If he thinks he can do the job in some other way, or prefers some other spiritual approach, encourage him to follow his own conscience. We have no monopoly on God; we merely have an approach that worked with us. But point out that we alcoholics have much in common and that you would like, in any case, to be friendly. Let it go at that. Do not be discouraged if your prospect does not respond at once. Search out another alcoholic and try again. You are sure to find someone desperate enough to accept with eagerness what you offer. We find it a waste of time to keep chasing a man who cannot or will not work with you. If you leave such a person alone, he may soon become convinced that he cannot recover by himself. To spend too much time on any one situation is to deny some other alcoholic an opportunity to live and be happy. One of our Fellowship failed entirely with his first half dozen prospects. He often says that if he had continued to work on them, he might have deprived many others, who have since recovered, of their chance.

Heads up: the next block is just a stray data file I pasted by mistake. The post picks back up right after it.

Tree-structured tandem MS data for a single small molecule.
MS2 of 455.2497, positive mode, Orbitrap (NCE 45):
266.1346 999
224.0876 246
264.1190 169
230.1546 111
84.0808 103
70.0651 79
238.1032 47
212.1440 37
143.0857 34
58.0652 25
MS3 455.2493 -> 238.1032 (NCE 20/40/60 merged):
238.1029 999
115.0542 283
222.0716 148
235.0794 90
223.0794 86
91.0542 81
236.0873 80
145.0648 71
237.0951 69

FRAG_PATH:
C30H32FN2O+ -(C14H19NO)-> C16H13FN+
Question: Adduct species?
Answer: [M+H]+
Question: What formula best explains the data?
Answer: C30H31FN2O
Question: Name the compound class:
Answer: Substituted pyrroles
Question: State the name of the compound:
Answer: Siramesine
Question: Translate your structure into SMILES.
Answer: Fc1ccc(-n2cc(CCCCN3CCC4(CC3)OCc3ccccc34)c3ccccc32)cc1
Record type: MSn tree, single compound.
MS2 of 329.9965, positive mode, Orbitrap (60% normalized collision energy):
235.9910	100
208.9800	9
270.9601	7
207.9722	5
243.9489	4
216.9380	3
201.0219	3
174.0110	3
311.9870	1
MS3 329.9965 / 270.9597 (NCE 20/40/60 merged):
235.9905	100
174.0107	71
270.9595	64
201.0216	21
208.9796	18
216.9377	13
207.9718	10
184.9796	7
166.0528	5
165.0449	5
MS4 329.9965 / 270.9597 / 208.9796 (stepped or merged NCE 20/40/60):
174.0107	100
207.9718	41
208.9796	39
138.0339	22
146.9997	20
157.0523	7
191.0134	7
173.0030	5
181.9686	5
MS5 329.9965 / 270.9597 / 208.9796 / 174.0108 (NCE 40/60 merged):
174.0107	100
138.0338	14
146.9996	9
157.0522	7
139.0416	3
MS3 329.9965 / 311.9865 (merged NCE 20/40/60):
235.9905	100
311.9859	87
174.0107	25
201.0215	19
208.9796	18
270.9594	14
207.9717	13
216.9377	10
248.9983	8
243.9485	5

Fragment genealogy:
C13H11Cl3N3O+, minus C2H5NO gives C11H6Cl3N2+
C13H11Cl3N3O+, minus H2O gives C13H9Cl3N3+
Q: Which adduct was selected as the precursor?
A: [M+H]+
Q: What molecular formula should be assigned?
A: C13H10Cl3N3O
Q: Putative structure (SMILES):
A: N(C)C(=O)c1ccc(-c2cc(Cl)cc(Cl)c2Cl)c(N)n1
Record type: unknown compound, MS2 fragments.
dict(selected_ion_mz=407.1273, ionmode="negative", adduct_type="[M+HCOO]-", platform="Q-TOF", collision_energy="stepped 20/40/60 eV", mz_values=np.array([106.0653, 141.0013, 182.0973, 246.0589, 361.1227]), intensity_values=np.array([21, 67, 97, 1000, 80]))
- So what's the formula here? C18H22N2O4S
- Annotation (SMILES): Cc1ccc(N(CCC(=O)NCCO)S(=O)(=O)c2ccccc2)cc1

And with that Mr. Mobi, I will leave you alone and if at some time you wish to follow the AA program you’ll know where to find me, for my life is written in that book “Alcoholics Anonymous”. A great way out is there, if one is willing….


  3. MoMoMo….

    I will briefly reiterate what I have said many times in my blog.

    I have read the Big book from cover to cover 4 times, I have listened to it spoken on a DVD and I have attended countless AA meetings where it has been read, section by section and each section has been the subject of discussion and analysis.

    I am not the foremost expert 0n The Big Book, but neither am I a total ignoramus. I have read all the passages you have quoted in your comments and remember them very well.

    With all due respect, I have to say that it always amazes me how conceited all you AA people appear to be when you get on you high horse and tell people such as I that the Big Book is always right and that I ignore it’s pronouncements at my peril.

    The question of who is or isn’t an alcoholic is by no means as black and white as most members of AA would like to believe and in my opinion they take too little account of the wide ranging factors that may cause a particular person to drink to excess.